"Staying alive is mostly common sense", Judy Melinek tells her husband, TJ, after he complains that listening to her daily stories of her work as a Forensic Pathologist, will cause him to wear gloves and a mask when he is out in public. Certainly the stories, Judy shares can be gruesome and cause one to wonder how they will die. After all, a pathologist gives you the last physician exam you will ever have.
Judy Melinek, the author, along with her husband, TJMitchell, gives us the story of her life as a Medical Examiner, or Forensic Pathologist in New York City. Here, she learned at the hands of some of the best pathologists in the world. Judy and TJ met at Harvard where they both graduated. Judy went on to study as a surgeon in a prestigious hospital in Boston. What this experience taught her was that she would be forever tired, and working as a surgeon under these conditions is dangerous to us, her patients. After taking a year off to bring her son into the world, she studied as a pathology resident in California, and then went to the Medical Examiner's office in New York City.
All of Judy's stories were exhilarating and informative, but the most unbelievable and realistic experience was after the 9/11 disaster. Each body and each body part, no matter how small, had to be examined. Judy relates the organization required and the skill set necessary to get through this trying time. The other point that Judy makes quite well, is that a autopsy is a medical discovery. You need to want to be a detective. One of the most important parts of the job, is communicating with the family. You are delivering the news on how a love one died. Some relatives are disbelieving, some don't want to know the truth. But, your word is the last word. Judy discusses her mentors, and what she learned under their tutelage. The stories are sometimes funny but always filled with the knowledge that comes from someone who truly knows their profession, and is probably one of the best.
I am a health care professional, so all of the stories describing the autopsy were informative, and brought me back to my anatomy and physiology years. For others, this detail may be too much, but I advise you skip over the parts that may disturb you, and concentrate on the stories. These are stories of the humans who inhabited the bodies that turned up in the Medical Examiner's Office. Dr. Judy Melinek gives us a rare glimpse into this world. I read this book during the Robin William's suicide, and Judy discusses her father's suicide and her reactions, which I found very helpful and filled with a daughter's memories. This book is well written, from Judy and her husband, TJ's perspectives. Memorable.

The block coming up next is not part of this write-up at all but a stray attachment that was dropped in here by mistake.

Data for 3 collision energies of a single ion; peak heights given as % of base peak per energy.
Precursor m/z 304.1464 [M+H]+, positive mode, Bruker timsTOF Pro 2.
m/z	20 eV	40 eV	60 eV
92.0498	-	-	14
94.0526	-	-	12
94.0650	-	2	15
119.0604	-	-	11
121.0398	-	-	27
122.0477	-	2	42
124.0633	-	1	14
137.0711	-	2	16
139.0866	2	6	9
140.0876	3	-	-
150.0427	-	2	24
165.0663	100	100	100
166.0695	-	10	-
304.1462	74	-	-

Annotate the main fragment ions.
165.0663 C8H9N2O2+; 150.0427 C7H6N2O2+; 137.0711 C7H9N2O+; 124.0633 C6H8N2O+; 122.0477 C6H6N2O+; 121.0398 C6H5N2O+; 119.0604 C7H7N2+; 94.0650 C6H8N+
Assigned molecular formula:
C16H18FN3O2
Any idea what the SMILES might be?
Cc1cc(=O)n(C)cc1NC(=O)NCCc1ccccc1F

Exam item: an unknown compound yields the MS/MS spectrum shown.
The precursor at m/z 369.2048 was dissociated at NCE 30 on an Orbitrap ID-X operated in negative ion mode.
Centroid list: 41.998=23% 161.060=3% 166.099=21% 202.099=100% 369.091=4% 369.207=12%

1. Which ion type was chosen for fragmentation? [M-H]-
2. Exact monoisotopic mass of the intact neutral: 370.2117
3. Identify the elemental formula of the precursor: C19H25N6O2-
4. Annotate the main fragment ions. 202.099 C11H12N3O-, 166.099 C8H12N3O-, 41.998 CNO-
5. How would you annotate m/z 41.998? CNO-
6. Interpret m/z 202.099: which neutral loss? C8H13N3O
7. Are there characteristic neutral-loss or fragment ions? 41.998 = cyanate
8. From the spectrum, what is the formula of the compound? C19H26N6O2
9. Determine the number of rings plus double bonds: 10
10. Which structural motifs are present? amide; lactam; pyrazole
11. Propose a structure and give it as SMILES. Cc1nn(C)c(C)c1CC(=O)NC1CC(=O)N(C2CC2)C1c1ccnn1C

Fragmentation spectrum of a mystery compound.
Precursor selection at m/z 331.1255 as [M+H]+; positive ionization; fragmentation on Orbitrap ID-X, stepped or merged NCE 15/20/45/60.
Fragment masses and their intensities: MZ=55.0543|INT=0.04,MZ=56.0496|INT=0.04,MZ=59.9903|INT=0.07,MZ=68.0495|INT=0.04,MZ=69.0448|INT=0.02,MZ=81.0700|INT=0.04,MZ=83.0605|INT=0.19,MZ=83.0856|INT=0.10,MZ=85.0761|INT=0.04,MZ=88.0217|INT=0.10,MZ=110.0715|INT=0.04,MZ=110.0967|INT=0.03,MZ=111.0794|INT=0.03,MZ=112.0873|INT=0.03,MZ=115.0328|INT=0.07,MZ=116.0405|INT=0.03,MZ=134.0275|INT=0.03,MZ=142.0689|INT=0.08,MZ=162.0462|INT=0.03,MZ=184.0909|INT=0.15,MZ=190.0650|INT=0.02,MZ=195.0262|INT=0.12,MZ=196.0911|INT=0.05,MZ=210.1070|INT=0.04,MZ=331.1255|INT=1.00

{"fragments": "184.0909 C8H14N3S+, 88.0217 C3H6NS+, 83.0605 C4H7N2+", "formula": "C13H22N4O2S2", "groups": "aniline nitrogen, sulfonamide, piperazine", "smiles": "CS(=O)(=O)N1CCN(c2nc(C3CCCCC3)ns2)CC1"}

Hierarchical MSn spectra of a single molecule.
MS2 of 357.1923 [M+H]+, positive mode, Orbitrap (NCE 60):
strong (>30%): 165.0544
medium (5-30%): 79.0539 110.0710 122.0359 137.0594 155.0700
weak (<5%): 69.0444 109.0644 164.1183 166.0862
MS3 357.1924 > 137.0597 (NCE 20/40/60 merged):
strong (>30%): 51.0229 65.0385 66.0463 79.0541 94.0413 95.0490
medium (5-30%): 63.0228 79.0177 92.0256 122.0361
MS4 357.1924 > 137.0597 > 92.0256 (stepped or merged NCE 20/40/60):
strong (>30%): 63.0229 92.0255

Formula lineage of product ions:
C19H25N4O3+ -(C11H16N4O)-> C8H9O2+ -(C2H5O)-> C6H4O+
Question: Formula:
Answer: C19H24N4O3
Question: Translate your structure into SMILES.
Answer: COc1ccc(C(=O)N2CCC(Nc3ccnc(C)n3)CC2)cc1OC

Recommended. prisrob 08-15-14
Be careful what you ask for. A few weeks ago I reviewed Andrew Meredith's THE REMOVERS. In it, I asked for "more dead bodies." I even taunted them in my blog post with GIF images of bloody cadavers and an exploding whale. Well, Scribner listened and delivered.
Let's set this up a bit more: on one side, a medically trained examiner who uses all the precise and exact terms of the body's innards; combined with (married to) Harvard English major--you know, to make sure the wording is...just right. Yeah. You see where this is going? Then, take this dynamic duo to New York City. You know those one-in-a-million stories? Well, as the authors cleverly point out, New York City has 8 million people.
This husband and wife duo corresponded and plotted this book a lot through e-mail. Some of that behind the scene's stuff has been captured for our extended-gory interest. The husband's blog has a great sample of one such exchange (grocery shopping & dead bodies...whatever works).
WARNING! Thought I'd put this in all caps to get your attention. Just to be sure: WARNING! If you have any medical history whatsoever, be cautious about reading this book. If you drink, eat, or walk on the sidewalk, or breath, be cautious about reading this book. You think deaths are quick and painless? You might not want to read this book. (But really, if you are like me, I know you'll still want to--sicko!)
If you google my name and the words "cardiac arrest", you'll see why I was a bit squeamish when the authors talk about a heart busting through one of the body's cavity walls. I have friends with epilepsy, and the authors kindly point out how it kills. You like to drink? Yeah, Mr. Budweiser and his friends are big time killers. I was surprised about the lack of fatal car accidents in The Big Apple, but there's still plenty of others ways to get squashed. You'll see.
Here's the funny thing: amidst talking of death, decay, rot, and stench, you'll find moments of tenderness and life appreciation. Between Dr. Judy Melinek talking to the deceased's families, or her post-work conversations with husband T.J. Mitchell, there is plenty to be sentimental about. And then there's 9/11. Beside the serious issues, you'll also find a LOT of humor. I'm still laughing about how many folks walk around us with piercings hidden in their knickers: you'd be surprised.